august 2012 by jerryking
carnage and culture: Jason Whitlock: Taylor's death a grim reminder for us all
November 30, 2007 | FOXSports.com | Jason Whitlock.
HBO did a fascinating documentary on Little Rock Central High School, the Arkansas school that required the National Guard so that nine black kids could attend in the 1950s. Fifty years later, the school is one of the nation's best in terms of funding and educational opportunities. It's 60 percent black and located in a poor black community.

Watch the documentary and ask yourself why nine poor kids in the '50s risked their lives to get a good education and a thousand poor black kids today ignore the opportunity that is served to them on a platter.

Blame drugs, blame Ronald Reagan, blame George Bush, blame it on the rain or whatever. There's only one group of people who can change the rotten, anti-education, pro-violence culture our kids have adopted. We have to do it.

The "keepin' it real" mantra of hip hop is in direct defiance to evolution. There's always someone ready to tell you you're selling out if you move away from the immature and dangerous activities you used to do, you're selling out if you speak proper English, embrace education, dress like a grown man, do anything mainstream.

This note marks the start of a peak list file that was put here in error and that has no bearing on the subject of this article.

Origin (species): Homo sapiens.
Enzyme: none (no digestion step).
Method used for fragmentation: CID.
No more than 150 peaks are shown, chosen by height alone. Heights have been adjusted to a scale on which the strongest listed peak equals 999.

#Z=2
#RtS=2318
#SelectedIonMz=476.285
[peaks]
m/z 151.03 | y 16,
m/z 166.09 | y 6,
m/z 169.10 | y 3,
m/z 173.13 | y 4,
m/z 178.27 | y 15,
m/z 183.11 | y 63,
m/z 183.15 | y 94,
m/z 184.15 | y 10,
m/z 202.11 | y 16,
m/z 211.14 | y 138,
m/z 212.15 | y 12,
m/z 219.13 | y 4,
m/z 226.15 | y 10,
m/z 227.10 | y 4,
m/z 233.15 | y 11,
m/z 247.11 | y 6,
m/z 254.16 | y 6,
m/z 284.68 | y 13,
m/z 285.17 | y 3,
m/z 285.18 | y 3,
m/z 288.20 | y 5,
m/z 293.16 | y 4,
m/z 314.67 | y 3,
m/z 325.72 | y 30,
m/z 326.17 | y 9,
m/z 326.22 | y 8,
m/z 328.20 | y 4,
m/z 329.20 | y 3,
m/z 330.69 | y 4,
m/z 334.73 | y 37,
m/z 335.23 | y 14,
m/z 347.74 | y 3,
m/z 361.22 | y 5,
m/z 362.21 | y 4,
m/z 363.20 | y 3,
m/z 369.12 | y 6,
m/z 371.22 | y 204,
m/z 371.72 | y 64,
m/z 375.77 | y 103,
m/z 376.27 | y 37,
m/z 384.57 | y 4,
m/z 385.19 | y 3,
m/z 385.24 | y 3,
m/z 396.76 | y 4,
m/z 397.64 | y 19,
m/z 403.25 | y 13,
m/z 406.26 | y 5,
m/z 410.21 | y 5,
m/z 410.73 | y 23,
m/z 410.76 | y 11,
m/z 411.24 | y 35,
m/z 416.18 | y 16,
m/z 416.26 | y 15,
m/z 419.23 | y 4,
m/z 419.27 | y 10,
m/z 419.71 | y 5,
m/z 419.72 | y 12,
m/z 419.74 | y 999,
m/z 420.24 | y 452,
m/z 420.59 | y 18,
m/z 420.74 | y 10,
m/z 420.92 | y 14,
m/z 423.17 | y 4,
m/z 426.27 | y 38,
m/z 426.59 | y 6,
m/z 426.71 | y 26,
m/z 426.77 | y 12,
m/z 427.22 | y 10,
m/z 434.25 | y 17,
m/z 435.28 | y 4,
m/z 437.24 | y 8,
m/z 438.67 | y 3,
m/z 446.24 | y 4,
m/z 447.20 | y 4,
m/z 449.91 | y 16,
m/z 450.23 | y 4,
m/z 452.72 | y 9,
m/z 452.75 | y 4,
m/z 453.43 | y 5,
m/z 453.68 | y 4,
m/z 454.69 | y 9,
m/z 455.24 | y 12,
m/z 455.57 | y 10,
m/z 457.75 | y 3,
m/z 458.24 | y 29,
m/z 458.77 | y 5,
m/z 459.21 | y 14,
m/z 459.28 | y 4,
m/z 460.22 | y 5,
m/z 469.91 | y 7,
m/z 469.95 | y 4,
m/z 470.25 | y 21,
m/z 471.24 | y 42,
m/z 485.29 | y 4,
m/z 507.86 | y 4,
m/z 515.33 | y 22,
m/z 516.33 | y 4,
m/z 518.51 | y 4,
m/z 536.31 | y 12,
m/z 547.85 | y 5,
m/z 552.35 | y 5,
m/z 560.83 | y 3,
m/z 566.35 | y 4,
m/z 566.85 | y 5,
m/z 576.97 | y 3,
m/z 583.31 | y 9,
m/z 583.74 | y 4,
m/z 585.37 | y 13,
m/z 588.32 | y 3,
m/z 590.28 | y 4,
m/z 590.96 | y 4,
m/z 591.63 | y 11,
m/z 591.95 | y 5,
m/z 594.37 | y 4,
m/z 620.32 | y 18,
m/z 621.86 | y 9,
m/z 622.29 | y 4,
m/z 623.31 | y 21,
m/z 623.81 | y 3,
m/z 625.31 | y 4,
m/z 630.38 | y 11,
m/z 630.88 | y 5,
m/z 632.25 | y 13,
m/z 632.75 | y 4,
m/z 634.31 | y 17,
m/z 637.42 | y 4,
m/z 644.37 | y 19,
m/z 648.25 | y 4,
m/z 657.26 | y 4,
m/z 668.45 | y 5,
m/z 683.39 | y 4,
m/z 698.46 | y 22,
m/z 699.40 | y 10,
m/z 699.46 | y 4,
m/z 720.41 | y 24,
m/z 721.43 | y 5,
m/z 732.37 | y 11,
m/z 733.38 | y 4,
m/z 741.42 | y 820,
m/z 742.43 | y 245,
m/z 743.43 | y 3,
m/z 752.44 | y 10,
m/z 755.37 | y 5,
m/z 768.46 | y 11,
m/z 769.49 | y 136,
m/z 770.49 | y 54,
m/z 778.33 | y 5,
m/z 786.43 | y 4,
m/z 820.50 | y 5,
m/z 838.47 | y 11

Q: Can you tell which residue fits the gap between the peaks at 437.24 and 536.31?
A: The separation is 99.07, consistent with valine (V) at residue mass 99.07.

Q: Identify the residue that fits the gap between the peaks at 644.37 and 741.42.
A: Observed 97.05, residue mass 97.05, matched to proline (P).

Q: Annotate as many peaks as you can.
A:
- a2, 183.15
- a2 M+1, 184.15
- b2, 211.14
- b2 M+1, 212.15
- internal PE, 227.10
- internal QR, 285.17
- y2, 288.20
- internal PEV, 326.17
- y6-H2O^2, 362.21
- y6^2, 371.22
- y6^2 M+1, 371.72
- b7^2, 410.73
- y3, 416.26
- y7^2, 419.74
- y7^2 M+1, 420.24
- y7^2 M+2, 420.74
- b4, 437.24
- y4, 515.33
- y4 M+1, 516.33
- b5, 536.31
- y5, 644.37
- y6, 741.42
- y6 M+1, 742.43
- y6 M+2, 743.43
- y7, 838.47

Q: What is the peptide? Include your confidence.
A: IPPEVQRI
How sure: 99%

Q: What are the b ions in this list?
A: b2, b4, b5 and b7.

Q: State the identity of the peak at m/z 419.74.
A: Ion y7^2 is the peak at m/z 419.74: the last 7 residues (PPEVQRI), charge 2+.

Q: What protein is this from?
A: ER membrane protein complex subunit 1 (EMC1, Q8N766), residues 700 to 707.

The Black KKK is enforcing the same crippling standards as its parent organization. It wants to keep black men in their place — uneducated, outside the mainstream and six feet deep.
NFL  self-help  hip_hop  killings  violence  African-Americans  thug_code  dysfunction  documentaries  HBO  immaturity  integration  students  '50s  education  civil_rights  high_schools 
august 2012 by jerryking
Reviewed: New albums from the summer’s hottest concert headliners - The Globe and Mail
HIP HOP

Hope in Dirt City
Cadence Weapon (Upper Class)
3 stars

If he would just stop being himself, Rollie Pemberton's dazzling rhymes and chameleonic flow would be lighting up the charts. But Cadence Weapon likes skronky saxophone solos, nerdy references (e.g. Louis Theroux on the subtly devastating Cheval) and skewering rappers' follies (Hype Man, where he dramatizes both sides of hip-hop’s favourite master-slave scenario) too much to consider dumbing down. For fans of more than one kind of hip-hop, Cadence’s third album makes for excellent one-stop shopping. Dave Morris

Cadence Weapon plays Lee’s Palace in Toronto June 23, 2012
hip_hop  concerts  live_music  fallacies_follies 
june 2012 by jerryking
Investor Uses Rap to Teach Pithy Business Lessons - NYTimes.com
By CLAIRE CAIN MILLER
Published: February 19, 2012

Ben Horowitz, a prominent venture capital investor here, says rap holds a trove of lessons for tech entrepreneurs. Throw business classes and books out the window, Mr. Horowitz says, and listen to rap lyrics instead.

He applies his theory on his blog, where he has attracted a following of tech readers and other executives by offering business lessons, almost all of them preceded by a rap lyric that summarizes a moral, and with recordings from Grooveshark, the music site.

In the process, he has linked two cultures in Silicon Valley, which is not exactly known for its racial or cultural diversity.
hip_hop  Silicon_Valley  Ben_Horowitz  Claire_Cain_Miller  Andreessen_Horowitz 
february 2012 by jerryking
'The Artificial White Man': Battling Gangstas and Hussies
January 16, 2005 | NYT | By EMILY EAKIN who reviews a book by Stanley Crouch. THE ARTIFICIAL WHITE MAN
Essays on Authenticity.
By Stanley Crouch.
244 pp. Basic Civitas Books. $24.